Contessa enjoys the flexibility she has in owning her real estate by being able to make decisions about its use and possible changes without gaining the approval of a landlord.  In addition, she received favorable mortgage terms and is saving money by making mortgage payments instead of paying rent to a landlord.  She is confident in the real estate value being equal to or greater than what she paid for it when starting her business.

Case Study:  Alex owns a large Montessori school and afterschool center.  He initially leased his real estate with an option to purchase at his discretion.   As his business grew and became more profitable, Alex chose to invest the excess cash into purchasing his real estate.  His long-term plan is to continue to operate his single site and focus on developing enrollment as high as possible, without sacrificing quality programming, selling the business at its most profitable point to secure maximum value.  He wants to sell the business to a large, financially-sound competitor that will enter into a lease with Alex as the landlord, and then use the revenue stream from the lease as a retirement asset.

In Alex's situation, real estate was a good investment for his additional cash since it was not his intention to grow his business by expanding or developing additional sites.  By purchasing his real estate, he gained control over the property while he continues to operate the business and secured a long-term asset that he expects to appreciate over time.  Also Alex will enjoy a future revenue stream when he sells the business and becomes the new operator's landlord by receiving rent income.

Case Study:  Beth has operated her private school for 20 years in an area where the real estate value has increased substantially since a new hospital system was built five years ago.  An analysis of her real estate indicates that it might be of greater value to her if she sells the real estate for another use.  Beth intends to investigate moving her business to another facility within the same general area to preserve her enrollment, and to seek a sale of her real estate.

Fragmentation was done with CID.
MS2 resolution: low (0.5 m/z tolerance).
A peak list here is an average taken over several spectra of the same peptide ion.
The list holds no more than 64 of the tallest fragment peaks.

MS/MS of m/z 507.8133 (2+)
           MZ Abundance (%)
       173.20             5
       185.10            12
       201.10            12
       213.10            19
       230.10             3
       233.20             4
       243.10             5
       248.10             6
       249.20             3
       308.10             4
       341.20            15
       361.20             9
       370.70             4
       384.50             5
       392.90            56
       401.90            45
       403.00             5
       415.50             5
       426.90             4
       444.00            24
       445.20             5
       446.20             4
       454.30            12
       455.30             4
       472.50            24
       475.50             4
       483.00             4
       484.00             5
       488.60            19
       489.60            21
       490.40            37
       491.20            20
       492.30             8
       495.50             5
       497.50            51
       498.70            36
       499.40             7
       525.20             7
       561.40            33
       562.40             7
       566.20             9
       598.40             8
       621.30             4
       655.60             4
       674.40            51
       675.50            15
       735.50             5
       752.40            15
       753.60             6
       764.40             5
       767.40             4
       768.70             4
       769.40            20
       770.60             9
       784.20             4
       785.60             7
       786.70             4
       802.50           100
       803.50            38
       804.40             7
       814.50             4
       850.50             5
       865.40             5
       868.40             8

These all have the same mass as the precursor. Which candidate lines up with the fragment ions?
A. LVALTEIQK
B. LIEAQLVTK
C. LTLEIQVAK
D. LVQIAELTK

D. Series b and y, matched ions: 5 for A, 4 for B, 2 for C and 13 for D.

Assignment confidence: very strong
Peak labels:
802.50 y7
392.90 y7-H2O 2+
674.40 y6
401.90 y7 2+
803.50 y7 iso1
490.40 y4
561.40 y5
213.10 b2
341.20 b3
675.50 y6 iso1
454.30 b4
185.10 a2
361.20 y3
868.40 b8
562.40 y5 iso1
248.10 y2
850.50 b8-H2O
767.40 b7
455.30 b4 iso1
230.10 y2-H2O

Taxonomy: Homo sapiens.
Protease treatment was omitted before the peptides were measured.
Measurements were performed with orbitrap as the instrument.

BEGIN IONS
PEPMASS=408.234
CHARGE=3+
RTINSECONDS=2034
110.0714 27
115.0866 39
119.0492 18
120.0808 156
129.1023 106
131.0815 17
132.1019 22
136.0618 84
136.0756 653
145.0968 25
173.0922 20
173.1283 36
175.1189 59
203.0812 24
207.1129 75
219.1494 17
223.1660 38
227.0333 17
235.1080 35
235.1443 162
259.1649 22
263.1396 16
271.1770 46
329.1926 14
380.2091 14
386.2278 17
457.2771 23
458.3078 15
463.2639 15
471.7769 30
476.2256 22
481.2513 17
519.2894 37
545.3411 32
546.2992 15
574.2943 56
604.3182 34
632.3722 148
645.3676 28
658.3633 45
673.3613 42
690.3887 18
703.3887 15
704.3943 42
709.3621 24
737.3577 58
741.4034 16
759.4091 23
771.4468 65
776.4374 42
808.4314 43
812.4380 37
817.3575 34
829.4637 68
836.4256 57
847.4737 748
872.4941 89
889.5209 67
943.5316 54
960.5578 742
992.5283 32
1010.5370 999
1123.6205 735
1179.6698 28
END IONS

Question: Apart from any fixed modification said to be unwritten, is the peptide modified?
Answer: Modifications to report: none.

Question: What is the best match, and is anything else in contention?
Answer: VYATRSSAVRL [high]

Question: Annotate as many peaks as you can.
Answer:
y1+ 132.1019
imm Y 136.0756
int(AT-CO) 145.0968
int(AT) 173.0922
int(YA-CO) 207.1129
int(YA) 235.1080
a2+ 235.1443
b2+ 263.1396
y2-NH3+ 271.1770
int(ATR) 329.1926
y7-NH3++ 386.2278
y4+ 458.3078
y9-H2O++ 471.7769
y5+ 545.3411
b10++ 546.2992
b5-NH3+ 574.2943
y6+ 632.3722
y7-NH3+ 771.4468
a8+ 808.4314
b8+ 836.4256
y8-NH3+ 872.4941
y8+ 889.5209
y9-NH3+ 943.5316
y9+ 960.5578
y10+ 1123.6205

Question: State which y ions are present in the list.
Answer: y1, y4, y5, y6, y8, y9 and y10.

Beth has operated her school in an area that has grown quickly in recent years.  She works with a real estate broker that is familiar with the education industry and finds out that she has a real estate asset that is more valuable if she sells it for another use other than her educational business.  This is a scenario that is not unusual for business owners who have operated their companies over long periods of time in growing markets.

The Bottom Line

When considering whether to lease or to purchase real estate, it is critical to have a complete understanding of all the current and future implications for your company and to have a general idea of where you want to end personally.  Since each situation is unique and each individual is impacted in a different way based on his/her particular situation and long-term strategy, it is critical to analyze every element of the situation: cash flow, tax implications, expectations for rent increases and property value appreciation, interest rates and alternative uses for the property. You will gain the best understanding by working with a real estate broker that is familiar with the educational industry and a personal tax advisor who understands how these decisions will affect you in the future.

The bottom line is that the decision to lease or own your real estate  boils down to cash in-hand and long-term plans and is as much of a personal choice as it is a financial one.   As you are considering your options, remember these key questions:  Are your capital investments capable of producing higher rates of return when they are placed in your core business cycle or when they are placed in real estate investment?  Are you comfortable leasing your real estate from a third party and managing that relationship in a way that is healthy for your company?  And finally, are you comfortable with the idea of retaining ownership of your real estate as you exit the business in the future?  Whatever your current cash and tax situations are and whatever your future plans involve, taking the time to explore all aspects of real estate leasing or owning leads to great potential rewards in the future.

For more information about this article and how HINGE can support your real estate needs, contact Mike Pepper